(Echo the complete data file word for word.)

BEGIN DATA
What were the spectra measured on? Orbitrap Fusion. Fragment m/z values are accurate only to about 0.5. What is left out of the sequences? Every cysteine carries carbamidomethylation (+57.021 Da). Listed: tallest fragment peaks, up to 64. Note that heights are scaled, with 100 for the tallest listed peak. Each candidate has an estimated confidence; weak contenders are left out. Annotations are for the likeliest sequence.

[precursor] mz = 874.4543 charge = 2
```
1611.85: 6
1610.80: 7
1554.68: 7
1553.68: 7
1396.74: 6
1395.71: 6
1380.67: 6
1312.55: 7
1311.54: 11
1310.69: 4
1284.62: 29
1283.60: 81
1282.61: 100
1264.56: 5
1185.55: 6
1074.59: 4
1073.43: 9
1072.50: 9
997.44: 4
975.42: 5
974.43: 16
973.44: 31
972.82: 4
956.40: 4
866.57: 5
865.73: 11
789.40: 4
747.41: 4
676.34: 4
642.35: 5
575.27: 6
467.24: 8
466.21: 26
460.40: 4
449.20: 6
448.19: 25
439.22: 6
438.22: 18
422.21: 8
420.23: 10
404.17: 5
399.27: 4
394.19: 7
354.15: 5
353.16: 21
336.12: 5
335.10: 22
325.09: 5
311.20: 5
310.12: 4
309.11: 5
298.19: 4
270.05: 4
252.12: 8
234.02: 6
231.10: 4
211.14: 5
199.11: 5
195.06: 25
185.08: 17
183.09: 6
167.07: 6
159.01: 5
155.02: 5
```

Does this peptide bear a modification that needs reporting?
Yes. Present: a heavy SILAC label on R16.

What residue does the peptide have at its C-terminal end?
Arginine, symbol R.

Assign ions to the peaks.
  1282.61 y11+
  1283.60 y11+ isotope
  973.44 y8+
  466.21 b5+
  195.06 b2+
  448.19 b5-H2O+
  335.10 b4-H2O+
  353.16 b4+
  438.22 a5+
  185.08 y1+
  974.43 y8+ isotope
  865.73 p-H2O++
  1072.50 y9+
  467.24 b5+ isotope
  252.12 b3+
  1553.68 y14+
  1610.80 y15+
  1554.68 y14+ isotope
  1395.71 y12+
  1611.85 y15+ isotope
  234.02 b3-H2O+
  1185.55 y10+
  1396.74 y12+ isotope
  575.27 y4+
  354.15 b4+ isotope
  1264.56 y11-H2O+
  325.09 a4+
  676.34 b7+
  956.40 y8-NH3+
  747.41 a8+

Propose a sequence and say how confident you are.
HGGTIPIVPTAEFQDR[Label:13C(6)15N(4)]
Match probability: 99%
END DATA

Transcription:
What were the spectra measured on? Orbitrap Fusion. Fragment m/z values are accurate only to about 0.5. What is left out of the sequences? Every cysteine carries carbamidomethylation (+57.021 Da). Listed: tallest fragment peaks, up to 64. Note that heights are scaled, with 100 for the tallest listed peak. Each candidate has an estimated confidence; weak contenders are left out. Annotations are for the likeliest sequence.

[precursor] mz = 874.4543 charge = 2
```
1611.85: 6
1610.80: 7
1554.68: 7
1553.68: 7
1396.74: 6
1395.71: 6
1380.67: 6
1312.55: 7
1311.54: 11
1310.69: 4
1284.62: 29
1283.60: 81
1282.61: 100
1264.56: 5
1185.55: 6
1074.59: 4
1073.43: 9
1072.50: 9
997.44: 4
975.42: 5
974.43: 16
973.44: 31
972.82: 4
956.40: 4
866.57: 5
865.73: 11
789.40: 4
747.41: 4
676.34: 4
642.35: 5
575.27: 6
467.24: 8
466.21: 26
460.40: 4
449.20: 6
448.19: 25
439.22: 6
438.22: 18
422.21: 8
420.23: 10
404.17: 5
399.27: 4
394.19: 7
354.15: 5
353.16: 21
336.12: 5
335.10: 22
325.09: 5
311.20: 5
310.12: 4
309.11: 5
298.19: 4
270.05: 4
252.12: 8
234.02: 6
231.10: 4
211.14: 5
199.11: 5
195.06: 25
185.08: 17
183.09: 6
167.07: 6
159.01: 5
155.02: 5
```

Does this peptide bear a modification that needs reporting?
Yes. Present: a heavy SILAC label on R16.

What residue does the peptide have at its C-terminal end?
Arginine, symbol R.

Assign ions to the peaks.
  1282.61 y11+
  1283.60 y11+ isotope
  973.44 y8+
  466.21 b5+
  195.06 b2+
  448.19 b5-H2O+
  335.10 b4-H2O+
  353.16 b4+
  438.22 a5+
  185.08 y1+
  974.43 y8+ isotope
  865.73 p-H2O++
  1072.50 y9+
  467.24 b5+ isotope
  252.12 b3+
  1553.68 y14+
  1610.80 y15+
  1554.68 y14+ isotope
  1395.71 y12+
  1611.85 y15+ isotope
  234.02 b3-H2O+
  1185.55 y10+
  1396.74 y12+ isotope
  575.27 y4+
  354.15 b4+ isotope
  1264.56 y11-H2O+
  325.09 a4+
  676.34 b7+
  956.40 y8-NH3+
  747.41 a8+

Propose a sequence and say how confident you are.
HGGTIPIVPTAEFQDR[Label:13C(6)15N(4)]
Match probability: 99%